Politics

Are the Major Political Parties Changed Forever?

The 2016 presidential election is certainly unlike any before it, with a real estate mogul TV personality leading one of the tickets and the first female candidate of a major party on the other. This election has many people saying the parties are changed forever.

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"The Day the Republican Party Died" was an Atlantic headline from May. "The Republican Party Is Dead" read a headline from the Los Angeles Times in the same month. A Politico article, also from May, said: "U.S. politics is about to change big time."

Republican nominee Donald Trump has started endorsing some liberal ideas, like paid family leave, and he has opposed the Trans-Pacific Partnership trade deal, which Republicans overall support.

On the other side, Democrat Hillary Clinton has been endorsed by many Republicans, and former Republican President George H.W. Bush allegedly hinted that he's voting for her. It sure does seem something is changing in our political parties.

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Is it true? Are the Democratic and Republican Parties forever changed just because of this historic election? Many top experts aren't so sure.

"I think a lot of these things are pretty temporary," Julia Azari, an associate professor of political science at Marquette University, told ATTN:. Much of what appears to be a gigantic change is actually just connected to the fact that Trump is an unusual candidate, and the parties have been changing for a long time anyway, she said. "Thinking about people like George H.W. Bush saying he's going to vote for Clinton. … The Republican Party in a lot of ways kind of left George H.W. Bush a while ago."

"Realignments are rare and tend not to be a sort of cataclysm — the idea that all of a sudden you get these big changes in coalitions," Eric Schickler, a professor of political science at the University of California, Berkeley, told ATTN:. "Often, it's a lot more gradual."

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"Trump definitely highlights this division in the Republican Party and could well lead to some shifting in the party, but I don't think we're going to see lots of Republicans become Democrats over this election, or vice versa," Schickler said. "I tend to be a skeptic of that idea."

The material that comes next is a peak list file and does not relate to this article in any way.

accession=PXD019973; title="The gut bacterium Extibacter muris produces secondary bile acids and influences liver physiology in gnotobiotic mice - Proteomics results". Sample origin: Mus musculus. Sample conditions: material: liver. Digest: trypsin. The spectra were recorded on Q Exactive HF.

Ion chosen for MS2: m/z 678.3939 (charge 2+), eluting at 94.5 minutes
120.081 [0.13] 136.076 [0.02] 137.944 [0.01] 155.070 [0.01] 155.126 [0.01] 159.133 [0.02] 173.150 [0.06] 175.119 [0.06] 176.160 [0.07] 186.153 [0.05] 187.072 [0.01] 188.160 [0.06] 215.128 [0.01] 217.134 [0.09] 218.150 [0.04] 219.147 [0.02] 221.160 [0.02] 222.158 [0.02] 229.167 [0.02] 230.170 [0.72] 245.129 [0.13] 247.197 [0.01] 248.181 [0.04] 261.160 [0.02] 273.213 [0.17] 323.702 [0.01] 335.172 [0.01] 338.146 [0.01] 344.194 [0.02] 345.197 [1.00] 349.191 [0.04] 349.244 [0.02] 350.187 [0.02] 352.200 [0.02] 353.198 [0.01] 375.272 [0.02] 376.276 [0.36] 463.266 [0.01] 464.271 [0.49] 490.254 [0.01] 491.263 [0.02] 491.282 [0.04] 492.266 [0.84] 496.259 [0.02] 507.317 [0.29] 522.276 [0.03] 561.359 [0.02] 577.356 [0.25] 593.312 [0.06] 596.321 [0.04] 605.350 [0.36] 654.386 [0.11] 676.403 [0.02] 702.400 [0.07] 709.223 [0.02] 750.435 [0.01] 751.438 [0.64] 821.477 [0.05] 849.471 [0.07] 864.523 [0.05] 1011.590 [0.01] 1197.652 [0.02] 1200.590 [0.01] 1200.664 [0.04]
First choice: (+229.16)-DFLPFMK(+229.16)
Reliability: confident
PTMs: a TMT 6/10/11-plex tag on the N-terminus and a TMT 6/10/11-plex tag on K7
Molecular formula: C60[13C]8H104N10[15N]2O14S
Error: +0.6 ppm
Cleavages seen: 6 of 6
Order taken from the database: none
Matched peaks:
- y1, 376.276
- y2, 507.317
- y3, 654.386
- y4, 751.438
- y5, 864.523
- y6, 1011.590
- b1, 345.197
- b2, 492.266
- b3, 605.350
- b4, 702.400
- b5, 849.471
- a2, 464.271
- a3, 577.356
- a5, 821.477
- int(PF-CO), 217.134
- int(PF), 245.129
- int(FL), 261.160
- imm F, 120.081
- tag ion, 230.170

There have been times when parties underwent fundamental change, Schickler and Azari both said. Among them:

  • Republican Abraham Lincoln won the presidency, while the Whig Party disappeared.
  • The Democrats went from a minority party to a significant majority around the time Franklin D. Roosevelt took the White House in 1932.
  • The South switched from being mostly Democrat to being largely Republican in the mid-20th century.

This election, however, may not mark a moment where everything gets turned upside down.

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"What Trump showed is that if you check particular [conservative] boxes very strongly — immigration for example — you can actually appeal to a lot of other voters," Schickler said. "You can be less down-the-line conservative on some other issues, like Social Security and Medicare."

Both Schickler and Azari agreed that the rise of independent voters probably won't affect the future of elections in a massive way, either.

"There are actually a lot fewer true independents than the polls indicate, because a lot of these independents, when you ask them if they lean toward a party, they usually do lean toward one party or the other, and they tend to vote strongly for that party," Schickler said.

"There's more continuity than change," Azari said. "It seems like the system is ripe for disruption, but we're not quite there yet."

It's pretty shocking that we have someone who's never been a politician running against a longtime politician who could become the first female president of the United States, and the parties have been somewhat disrupted by Trump's unexpected candidacy. But much of what's going on has been a long time coming.

Featured Image:AP/Paul Spinelli